Despite the Muslim Brotherhood's original reluctance to embrace political participation, the organization’s parliamentary representation has grown exponentially in recent assemblies, and its participation in politics has grown in tandem.
After seven years, the United States is in the final stages of exiting Iraq. Only 50,000 U.S. troops will remain by the end of August, but the country is far from stable as political squabbling keeps the country gridlocked, the economy is in shambles and violence is once again rising.
Arab countries have made progress since the mid-20th century in a number of basic development goals; however, entrenched authoritarianism has obstructed sustained human development and domestic pressure for reform has been effectively muzzled by incumbent regimes.
A recent U.S. Senate resolution that addresses human rights and civil liberties in Egypt is meant to pressure the regime ahead of upcoming elections, but it is symbolic and not binding.
Although full democracy in the Arab world remains a distant goal, broader participation in the political process, with a marked effect on human development, can be achieved.
Egypt has changed significantly in the past decades, as spheres of public activity that once were off limits -- free media and civil society advocacy -- have become legitimate in the eyes of the government, and even more important, in the eyes of Egyptian citizens.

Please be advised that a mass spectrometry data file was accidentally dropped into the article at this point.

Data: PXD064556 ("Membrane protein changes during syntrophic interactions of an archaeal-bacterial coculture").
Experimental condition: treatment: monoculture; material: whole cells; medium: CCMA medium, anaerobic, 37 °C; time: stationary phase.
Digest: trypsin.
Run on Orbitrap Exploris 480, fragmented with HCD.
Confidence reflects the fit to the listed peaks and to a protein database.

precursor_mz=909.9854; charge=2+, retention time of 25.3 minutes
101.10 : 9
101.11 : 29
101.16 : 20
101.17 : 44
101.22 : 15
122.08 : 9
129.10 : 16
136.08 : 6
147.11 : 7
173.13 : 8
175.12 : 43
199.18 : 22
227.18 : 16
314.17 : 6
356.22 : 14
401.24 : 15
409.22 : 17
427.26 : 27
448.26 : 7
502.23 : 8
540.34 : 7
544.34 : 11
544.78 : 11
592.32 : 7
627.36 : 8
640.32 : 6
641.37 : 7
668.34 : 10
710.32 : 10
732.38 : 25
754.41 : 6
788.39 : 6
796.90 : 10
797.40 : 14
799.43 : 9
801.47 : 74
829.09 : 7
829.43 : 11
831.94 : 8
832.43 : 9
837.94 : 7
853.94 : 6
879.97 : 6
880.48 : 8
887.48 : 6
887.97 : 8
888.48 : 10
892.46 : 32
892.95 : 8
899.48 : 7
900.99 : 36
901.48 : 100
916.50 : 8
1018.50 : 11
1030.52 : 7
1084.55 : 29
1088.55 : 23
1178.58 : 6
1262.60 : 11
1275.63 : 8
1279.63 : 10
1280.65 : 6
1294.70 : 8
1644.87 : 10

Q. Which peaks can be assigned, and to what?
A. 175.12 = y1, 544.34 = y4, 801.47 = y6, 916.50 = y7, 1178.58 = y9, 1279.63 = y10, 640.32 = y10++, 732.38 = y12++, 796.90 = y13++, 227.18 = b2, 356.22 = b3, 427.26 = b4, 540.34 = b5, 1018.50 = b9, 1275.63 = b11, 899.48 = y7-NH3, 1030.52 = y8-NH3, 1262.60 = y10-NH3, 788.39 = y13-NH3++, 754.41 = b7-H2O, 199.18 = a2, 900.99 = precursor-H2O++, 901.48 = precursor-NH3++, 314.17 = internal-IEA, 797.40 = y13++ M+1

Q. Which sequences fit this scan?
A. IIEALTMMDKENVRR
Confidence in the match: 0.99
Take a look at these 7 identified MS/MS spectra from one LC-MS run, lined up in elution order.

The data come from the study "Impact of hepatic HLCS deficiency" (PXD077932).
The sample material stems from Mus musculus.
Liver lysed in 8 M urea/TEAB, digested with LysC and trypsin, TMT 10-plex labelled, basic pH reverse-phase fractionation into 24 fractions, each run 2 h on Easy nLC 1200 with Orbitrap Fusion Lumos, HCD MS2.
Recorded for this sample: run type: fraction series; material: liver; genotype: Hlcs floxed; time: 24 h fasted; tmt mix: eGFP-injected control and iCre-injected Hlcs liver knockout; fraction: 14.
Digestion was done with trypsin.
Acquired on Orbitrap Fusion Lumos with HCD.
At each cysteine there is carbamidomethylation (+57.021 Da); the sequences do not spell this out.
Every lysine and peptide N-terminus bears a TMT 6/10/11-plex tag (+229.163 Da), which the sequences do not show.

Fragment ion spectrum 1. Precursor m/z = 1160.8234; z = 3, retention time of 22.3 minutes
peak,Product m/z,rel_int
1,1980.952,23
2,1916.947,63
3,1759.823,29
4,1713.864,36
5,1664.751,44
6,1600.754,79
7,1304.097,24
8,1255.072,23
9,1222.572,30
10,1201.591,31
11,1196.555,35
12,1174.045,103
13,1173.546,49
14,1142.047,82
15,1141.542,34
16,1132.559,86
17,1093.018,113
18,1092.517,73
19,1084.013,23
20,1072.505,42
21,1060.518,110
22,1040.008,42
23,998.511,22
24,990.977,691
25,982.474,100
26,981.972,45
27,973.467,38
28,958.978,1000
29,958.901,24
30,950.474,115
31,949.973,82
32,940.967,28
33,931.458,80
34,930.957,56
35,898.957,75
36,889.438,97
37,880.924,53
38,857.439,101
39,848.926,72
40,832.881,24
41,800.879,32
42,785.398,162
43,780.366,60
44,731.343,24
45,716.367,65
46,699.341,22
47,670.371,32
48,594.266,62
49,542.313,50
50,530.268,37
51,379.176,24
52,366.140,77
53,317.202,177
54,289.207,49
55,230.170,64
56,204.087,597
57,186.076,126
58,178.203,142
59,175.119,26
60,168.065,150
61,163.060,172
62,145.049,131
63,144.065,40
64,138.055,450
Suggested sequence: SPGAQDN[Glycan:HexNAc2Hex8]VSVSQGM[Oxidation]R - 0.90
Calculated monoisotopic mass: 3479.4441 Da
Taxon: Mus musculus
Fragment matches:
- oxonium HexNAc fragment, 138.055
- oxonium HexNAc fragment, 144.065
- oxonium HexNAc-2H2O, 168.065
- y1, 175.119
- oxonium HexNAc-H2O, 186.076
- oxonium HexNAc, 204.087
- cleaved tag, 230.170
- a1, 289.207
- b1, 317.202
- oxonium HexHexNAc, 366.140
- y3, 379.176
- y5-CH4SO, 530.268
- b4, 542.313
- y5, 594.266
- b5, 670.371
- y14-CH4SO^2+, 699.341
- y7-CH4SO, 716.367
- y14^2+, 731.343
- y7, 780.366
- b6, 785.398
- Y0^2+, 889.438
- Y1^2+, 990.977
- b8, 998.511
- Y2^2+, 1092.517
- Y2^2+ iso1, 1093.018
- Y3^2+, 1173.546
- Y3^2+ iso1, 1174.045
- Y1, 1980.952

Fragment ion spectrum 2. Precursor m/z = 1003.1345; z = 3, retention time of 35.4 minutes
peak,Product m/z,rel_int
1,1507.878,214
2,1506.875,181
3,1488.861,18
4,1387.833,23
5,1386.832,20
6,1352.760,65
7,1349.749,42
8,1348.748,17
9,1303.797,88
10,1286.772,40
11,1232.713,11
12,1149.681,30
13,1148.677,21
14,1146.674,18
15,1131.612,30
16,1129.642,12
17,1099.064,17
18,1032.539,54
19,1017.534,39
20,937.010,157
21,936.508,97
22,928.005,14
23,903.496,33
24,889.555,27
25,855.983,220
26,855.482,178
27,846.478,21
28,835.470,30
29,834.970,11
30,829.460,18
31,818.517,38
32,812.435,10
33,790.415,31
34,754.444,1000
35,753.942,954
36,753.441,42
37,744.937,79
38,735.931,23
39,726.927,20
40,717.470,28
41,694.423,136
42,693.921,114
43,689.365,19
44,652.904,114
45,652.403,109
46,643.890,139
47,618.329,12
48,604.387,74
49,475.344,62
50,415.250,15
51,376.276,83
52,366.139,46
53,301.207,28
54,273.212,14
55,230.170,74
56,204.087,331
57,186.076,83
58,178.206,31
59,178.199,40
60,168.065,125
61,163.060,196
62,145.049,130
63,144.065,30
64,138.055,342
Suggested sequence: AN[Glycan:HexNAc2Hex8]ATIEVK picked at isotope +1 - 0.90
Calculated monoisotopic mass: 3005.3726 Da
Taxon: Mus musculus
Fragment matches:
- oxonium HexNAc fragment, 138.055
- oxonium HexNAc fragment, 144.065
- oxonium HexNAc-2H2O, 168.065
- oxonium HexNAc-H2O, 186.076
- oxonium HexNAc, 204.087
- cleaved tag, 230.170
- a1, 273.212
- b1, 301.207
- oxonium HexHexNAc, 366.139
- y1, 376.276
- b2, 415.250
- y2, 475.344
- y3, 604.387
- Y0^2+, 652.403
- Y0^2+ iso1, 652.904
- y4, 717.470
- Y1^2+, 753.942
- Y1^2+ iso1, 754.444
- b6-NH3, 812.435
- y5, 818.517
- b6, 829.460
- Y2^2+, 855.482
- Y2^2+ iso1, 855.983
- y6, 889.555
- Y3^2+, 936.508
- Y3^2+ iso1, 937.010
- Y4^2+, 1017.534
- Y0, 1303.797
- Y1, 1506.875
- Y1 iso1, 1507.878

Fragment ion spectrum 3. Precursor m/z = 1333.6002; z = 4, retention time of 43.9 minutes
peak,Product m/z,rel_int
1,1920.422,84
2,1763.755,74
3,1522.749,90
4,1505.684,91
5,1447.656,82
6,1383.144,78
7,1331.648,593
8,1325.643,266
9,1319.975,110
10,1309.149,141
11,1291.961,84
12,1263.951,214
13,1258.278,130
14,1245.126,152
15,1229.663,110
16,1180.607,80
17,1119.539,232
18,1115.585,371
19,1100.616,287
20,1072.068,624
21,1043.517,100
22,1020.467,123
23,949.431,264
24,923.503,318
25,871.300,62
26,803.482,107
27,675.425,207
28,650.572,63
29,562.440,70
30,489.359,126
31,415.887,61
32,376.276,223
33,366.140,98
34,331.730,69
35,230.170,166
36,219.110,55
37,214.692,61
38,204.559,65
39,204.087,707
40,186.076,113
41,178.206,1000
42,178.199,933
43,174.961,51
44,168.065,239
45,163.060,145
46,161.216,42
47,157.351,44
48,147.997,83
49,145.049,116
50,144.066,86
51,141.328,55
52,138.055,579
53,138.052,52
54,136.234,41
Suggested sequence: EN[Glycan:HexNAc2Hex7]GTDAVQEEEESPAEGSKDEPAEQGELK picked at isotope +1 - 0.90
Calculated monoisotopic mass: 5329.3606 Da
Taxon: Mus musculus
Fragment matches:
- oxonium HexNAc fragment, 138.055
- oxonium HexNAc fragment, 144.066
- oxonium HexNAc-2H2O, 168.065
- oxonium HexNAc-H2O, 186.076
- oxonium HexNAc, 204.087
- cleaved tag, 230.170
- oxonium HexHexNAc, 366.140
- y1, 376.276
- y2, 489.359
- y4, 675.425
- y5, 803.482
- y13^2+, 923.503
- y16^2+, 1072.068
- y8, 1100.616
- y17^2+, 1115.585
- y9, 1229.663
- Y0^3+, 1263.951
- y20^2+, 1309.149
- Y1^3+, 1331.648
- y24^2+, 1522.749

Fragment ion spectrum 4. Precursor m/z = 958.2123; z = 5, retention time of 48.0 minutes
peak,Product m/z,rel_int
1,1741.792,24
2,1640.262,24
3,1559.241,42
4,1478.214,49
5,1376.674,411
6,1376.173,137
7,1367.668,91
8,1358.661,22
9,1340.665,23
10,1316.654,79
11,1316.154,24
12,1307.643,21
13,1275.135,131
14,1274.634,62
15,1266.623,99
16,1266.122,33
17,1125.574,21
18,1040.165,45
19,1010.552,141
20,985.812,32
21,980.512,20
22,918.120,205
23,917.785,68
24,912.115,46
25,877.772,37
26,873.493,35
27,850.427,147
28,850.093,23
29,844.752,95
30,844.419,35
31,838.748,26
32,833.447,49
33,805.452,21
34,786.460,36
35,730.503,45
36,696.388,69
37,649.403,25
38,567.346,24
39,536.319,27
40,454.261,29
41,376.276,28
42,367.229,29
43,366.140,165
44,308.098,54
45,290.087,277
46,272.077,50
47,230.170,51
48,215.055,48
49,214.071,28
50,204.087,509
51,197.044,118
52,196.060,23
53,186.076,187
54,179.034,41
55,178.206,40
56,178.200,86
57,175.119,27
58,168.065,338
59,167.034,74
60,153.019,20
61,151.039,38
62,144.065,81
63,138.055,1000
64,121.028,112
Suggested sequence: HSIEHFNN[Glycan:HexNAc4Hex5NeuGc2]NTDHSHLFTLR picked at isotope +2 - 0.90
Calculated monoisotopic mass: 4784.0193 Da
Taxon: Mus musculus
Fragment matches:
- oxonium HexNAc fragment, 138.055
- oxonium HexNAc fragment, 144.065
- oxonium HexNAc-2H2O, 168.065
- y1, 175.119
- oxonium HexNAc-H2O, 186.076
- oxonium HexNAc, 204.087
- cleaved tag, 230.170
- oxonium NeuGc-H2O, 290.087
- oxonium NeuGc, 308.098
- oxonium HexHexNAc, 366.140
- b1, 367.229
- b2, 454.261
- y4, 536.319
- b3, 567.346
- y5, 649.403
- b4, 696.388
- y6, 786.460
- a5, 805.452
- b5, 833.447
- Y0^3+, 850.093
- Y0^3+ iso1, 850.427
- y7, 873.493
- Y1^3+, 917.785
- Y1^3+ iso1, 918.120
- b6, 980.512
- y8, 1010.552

While Prime Minister Netanyahu was received warmly on his recent visit to Washington, progress on the peace process remains in doubt. If direct negotiations are to resume, the split among Palestinians will hamper—and arguably prevent—the ability of President Abbas to negotiate on behalf of the divided people.
The West should not restrict its democracy promotion efforts only to those countries that are perceived as already having the institutional, social, and economic framework needed for a true democracy.
As the political stalemate in Iraq continues to drag on, the major parties and politicians continue to attempt to wrangle the greatest amount of power for themselves even as they continue to break constitutionally mandated deadlines.
Even if Fayyad is making mild administrative and fiscal improvements in some areas, this cannot obscure the deeper problem that most Palestinian political institutions are actually in deep trouble and the most important ones are in a state of advanced decay.